Are Oil Stocks Too Good For ESG Investors To Pass Up?
“We know that the transition will not be a straight line. Different countries and industries will move at different speeds, and oil and gas will play a vital role in meeting global energy demands through that journey.”
This is what BlackRock’s chief executive, Larry Fink, wrote in this year’s annual letter to shareholders. For such a fervent supporter of the energy transition, Fink’s admission of the vital role that oil and gas would continue to play in the world’s functioning may have been surprising at any other time.
Yet it came amid a wave of changing sentiment in the investment world. And this change is seeing investors rush back from ESG stocks to oil and gas.
Last year, BlackRock’s peer Vanguard quit a net-zero banking alliance—the Net Zero Asset Managers initiative—claiming it needed more clarity and independence concerning its environmental, social, and governance commitments to clients.
Also last year, global lenders including JP Morgan, Bank of America, and Morgan Stanley warned they would leave a UN-backed net-zero initiative for the financial sector—the Glasgow Financial Alliance for Net Zero—because their membership in it could end up violating U.S. antitrust legislation.
In fairness, the latter warning came as a result of a political pushback against ESG investing in the US. Conservative states targeted asset managers and banks that were making loud proclamations about their ESG plans that, by definition, would include reducing their exposure to oil and gas. Since for many of these states oil and gas are vital revenue contributors, the idea of such reduced exposure did not sit well.
Yet it’s not just a political pushback. Investors themselves are beginning to be in two minds about their dedication to ESG investments. Because while Larry Fink and his peers continue to reiterate their commitment to net zero and the transition, they are seeing very well where oil and gas stocks have moved over the past two years.
Energy stocks gained a total of 135 percent over 2021 and 2022 and are on track to add another 22 percent this year, according to analysts cited by Bloomberg. This surge compares with a not-so-impressive 5-percent gain for the S&P 500 over the two-year period.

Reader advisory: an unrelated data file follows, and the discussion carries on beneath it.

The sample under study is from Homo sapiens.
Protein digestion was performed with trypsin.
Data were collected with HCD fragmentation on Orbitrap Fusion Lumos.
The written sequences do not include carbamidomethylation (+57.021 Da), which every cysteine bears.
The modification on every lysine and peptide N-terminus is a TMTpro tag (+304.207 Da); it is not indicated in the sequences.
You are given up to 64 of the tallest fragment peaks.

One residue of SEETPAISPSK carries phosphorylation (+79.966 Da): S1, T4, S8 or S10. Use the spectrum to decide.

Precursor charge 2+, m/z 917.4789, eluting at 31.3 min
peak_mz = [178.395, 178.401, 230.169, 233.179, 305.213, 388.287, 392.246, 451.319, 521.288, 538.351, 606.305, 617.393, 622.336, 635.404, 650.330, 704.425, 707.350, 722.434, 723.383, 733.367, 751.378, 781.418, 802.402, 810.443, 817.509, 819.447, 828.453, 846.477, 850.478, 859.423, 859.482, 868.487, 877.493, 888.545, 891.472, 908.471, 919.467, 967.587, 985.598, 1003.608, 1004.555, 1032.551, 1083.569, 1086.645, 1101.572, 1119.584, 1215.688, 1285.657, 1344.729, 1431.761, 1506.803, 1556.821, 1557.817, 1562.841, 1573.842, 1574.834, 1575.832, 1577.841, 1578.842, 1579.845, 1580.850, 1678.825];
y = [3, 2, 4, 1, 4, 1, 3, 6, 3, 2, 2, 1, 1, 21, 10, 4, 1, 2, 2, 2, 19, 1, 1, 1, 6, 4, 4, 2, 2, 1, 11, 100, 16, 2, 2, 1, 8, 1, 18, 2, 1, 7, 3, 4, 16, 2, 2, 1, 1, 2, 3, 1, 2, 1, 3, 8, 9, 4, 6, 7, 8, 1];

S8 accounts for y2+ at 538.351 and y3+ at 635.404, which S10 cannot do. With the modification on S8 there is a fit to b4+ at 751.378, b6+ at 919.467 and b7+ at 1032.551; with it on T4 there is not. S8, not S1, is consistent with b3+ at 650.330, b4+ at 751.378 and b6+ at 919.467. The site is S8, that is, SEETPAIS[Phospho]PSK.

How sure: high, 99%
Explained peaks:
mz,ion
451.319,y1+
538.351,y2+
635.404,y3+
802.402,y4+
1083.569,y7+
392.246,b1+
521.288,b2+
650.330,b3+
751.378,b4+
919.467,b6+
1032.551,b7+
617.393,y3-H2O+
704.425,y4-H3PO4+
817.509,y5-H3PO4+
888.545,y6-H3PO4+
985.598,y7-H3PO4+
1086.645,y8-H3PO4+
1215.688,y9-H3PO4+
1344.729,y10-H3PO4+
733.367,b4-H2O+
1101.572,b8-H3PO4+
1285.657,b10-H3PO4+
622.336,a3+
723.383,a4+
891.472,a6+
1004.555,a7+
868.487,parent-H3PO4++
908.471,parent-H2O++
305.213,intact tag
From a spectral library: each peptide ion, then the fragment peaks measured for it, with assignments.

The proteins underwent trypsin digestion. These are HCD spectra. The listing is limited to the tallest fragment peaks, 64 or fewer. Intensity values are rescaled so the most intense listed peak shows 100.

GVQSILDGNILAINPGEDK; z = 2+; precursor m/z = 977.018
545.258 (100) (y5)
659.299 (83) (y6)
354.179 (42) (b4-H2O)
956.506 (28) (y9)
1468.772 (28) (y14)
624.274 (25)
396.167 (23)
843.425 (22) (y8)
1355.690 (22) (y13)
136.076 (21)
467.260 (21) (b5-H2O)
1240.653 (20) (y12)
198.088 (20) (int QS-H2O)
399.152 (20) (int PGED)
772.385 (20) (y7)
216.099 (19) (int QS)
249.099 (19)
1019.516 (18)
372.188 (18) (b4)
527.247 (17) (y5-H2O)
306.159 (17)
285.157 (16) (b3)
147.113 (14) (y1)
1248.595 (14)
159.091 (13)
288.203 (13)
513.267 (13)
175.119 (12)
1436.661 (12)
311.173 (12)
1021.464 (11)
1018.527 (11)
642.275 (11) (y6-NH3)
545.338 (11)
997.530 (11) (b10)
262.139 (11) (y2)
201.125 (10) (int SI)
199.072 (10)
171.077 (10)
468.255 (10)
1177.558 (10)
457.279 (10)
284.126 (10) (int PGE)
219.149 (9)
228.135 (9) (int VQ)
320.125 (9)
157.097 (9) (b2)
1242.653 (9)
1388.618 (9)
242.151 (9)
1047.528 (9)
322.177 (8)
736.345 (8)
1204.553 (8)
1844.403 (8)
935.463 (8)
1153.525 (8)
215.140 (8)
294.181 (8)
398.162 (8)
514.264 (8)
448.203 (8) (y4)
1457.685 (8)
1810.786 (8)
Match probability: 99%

With such a gap between energy stock performance and the broader market, it is not really surprising that investors previously committed exclusively to what is being advertised pretty much as the only ethical, responsible form of investment are now changing their attitudes.
Rockefeller Capital Management, Bloomberg reported this week, has a 6-percent energy weighting despite its dedication to ESG investing. The firm’s energy weighting is larger than the S&P 500’s, where energy stocks represent 4.8 percent of the total, the report notes.
Clients at Rockefeller’s wealth management unit, meanwhile, have boosted their combined holdings in the oil and gas industry, buying stocks in Exxon, Chevron, Petrobras, Diamond Energy, and all other public oil and gas companies regardless of size.
It’s self-evident that the excellent performance of oil and gas stocks during the last two years was one big reason why investors are once again paying attention to them. Another reason is the emergence of doubts and misgivings about the profitability of ESG investments.
Returns have been called into question, as have the green credentials of companies advertising as ESG-friendly. Not everyone is convinced that ESG investing is the only true path to the future world of profits. Not everyone appears to even be sure what ESG actually is amid the heated debate about ESG investing in the U.S. And this may lead to lawsuits.
According to this report in Responsible Investor, the debate could unleash a wave of litigation as investors seek clarity about the nature of ESG or seek to get compensation for unprofitable decisions made by their financial advisers on ESG grounds.
Such a development would likely compromise ESG as a concept further—financial advisers are not fans of litigation and might begin to think twice before advertising this or that investment as both ESG and profitable when it isn’t, as pointed out by critics.
“I think that our industry is going through a time where the consumers of these products could benefit from additional clarification,” the chief marketing officer of Parnassus Investments told Bloomberg. The firm has no oil and gas holdings, but pressure on the industry to reconsider has been growing.
“ESG funds pay a higher expense ratio. If you start showing a negative tracking error because you don’t hold energy, you’re going to close down the fund at some point,” accounting and auditing professor Shivaram Rajgopal from the Columbia Business School told Bloomberg.
In other words, if you’re only delivering on half of the promise—sustainable investment—but not on the other half—profits—the most natural thing for investors would be to insist on changes that rectify the situation. Because investing is not charity. It is an activity seeking a profit.